Renault introduces 3 Energy engines, fuel economy up to 67mpg
The three new engines are the TCe 115 di, the Energy dCi 130, and the Energy dCi 110 (pictured). The TCE is a gasoline direct-injection engine while the other two are clean diesel technologies, the 110 capable of 3.5 liters/100km, which is equivalent to 67mpg U.S. Each engine has distinct new efficiency technologies to improve performance and reduce emissions.
The Energy TCe 115 is a 1.2-liter gasoline engine and is the first in Renault's line to feature direct fuel injection and turbocharging for fuel-efficient performance. Combined with its double cam-phasing Variable Valve Timing (VVT), it allows maximum torque at low engine speeds. This translates to much more efficient operation at lower speeds. This engine is designed to replace the company's current 1.6-liter, 16-valve and will have more power (115hp vs 110) and better torque ranges (90% or more available at 1,500 to 4,000 rpm).
It also includes a stop-start system with ultra-fast startup. When standing still, each piston's position is recorded and when re-starting, fuel is injected into the most favorably-placed cylinder, making restart instantaneous. A regenerative braking system restores power to the battery for use in re-starting the engine.
Average fuel consumption in the new European cycle (NEDC) is down 25% compared with the 1.6L 16V it's replacing. Economy is up to 44mpg combined in the Megane.
The Energy dCi 110 is a 1.5-liter dCi and already powers one in three Renault vehicles, making it the company's best-selling engine option. In this new version of the engine, engineers at Renault took tech from the new dCi 130 and incorporated it into this best-seller. Fuel consumption dropped slightly while power and torque ranges increased greatly. CO2 emissions dropped by an impressive 15% to 90g/km. That equates to almost 2hp and 2lb-ft of torque per cubic inch of engine.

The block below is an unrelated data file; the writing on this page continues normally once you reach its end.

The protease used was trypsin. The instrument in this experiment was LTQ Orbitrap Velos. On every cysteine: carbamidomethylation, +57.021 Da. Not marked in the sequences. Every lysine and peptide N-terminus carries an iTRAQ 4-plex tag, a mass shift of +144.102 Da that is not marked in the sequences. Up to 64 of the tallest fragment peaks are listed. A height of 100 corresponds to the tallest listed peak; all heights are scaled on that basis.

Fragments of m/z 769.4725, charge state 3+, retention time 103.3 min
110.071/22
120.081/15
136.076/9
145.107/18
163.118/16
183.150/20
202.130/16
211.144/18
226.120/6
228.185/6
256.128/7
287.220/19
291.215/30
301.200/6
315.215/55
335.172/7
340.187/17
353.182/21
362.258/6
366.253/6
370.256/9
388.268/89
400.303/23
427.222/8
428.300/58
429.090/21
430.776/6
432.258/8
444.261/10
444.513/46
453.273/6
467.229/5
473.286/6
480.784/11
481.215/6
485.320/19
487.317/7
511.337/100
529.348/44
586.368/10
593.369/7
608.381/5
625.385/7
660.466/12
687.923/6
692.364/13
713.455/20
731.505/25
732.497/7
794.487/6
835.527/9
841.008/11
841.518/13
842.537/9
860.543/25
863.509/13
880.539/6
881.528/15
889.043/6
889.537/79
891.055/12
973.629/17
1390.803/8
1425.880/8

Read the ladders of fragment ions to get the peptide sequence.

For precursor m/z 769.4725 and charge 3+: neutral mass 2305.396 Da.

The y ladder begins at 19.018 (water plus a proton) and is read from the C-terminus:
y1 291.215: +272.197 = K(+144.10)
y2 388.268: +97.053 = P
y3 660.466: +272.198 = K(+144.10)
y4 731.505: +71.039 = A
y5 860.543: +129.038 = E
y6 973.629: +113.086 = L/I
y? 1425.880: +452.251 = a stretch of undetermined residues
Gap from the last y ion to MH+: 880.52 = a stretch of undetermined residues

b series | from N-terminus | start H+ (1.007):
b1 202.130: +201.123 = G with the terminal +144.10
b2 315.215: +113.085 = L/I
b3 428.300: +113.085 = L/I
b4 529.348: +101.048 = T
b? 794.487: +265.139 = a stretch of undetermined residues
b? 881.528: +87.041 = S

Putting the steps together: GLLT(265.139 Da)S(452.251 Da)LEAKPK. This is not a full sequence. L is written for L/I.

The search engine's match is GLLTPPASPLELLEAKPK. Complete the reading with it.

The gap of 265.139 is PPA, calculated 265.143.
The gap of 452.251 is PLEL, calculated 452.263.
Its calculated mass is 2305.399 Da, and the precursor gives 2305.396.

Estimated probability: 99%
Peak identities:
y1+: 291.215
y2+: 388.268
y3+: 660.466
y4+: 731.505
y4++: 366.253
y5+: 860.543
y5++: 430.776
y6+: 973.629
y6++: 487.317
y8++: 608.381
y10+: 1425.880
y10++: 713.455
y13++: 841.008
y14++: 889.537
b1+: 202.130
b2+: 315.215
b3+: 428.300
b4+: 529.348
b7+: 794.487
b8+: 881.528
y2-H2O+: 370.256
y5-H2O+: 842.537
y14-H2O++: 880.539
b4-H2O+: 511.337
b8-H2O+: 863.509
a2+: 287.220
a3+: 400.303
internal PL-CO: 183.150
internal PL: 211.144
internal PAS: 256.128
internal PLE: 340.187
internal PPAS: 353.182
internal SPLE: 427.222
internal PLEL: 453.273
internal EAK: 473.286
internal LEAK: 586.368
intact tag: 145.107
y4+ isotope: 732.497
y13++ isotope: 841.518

Most of the improvements are in the intake system, fuel delivery and combustion, and a new turbo architecture. The air intake path was simplified to make it more efficient while a low-inertia variable-geometry turbocharger has been added to increase turbo performance without raising fuel consumption, giving shorter response times in lower revs.
Fuel injection was improved with individualized spray cone angle nozzles, resulting in 15% less unburnt fuel, raising the efficiency and lower the emissions bars. This works in symmetry with the cold-loop Exhaust Gas Recirculation (EGR) system, which pulls exhaust from further downstream than most conventional EGRs and then cools them in a low-pressure intercooler so they can be sent through the turbo and mixed with air, increasing turbo pressure without mechanics. This also cuts nitrogen emissions, the chief culprit in smog production.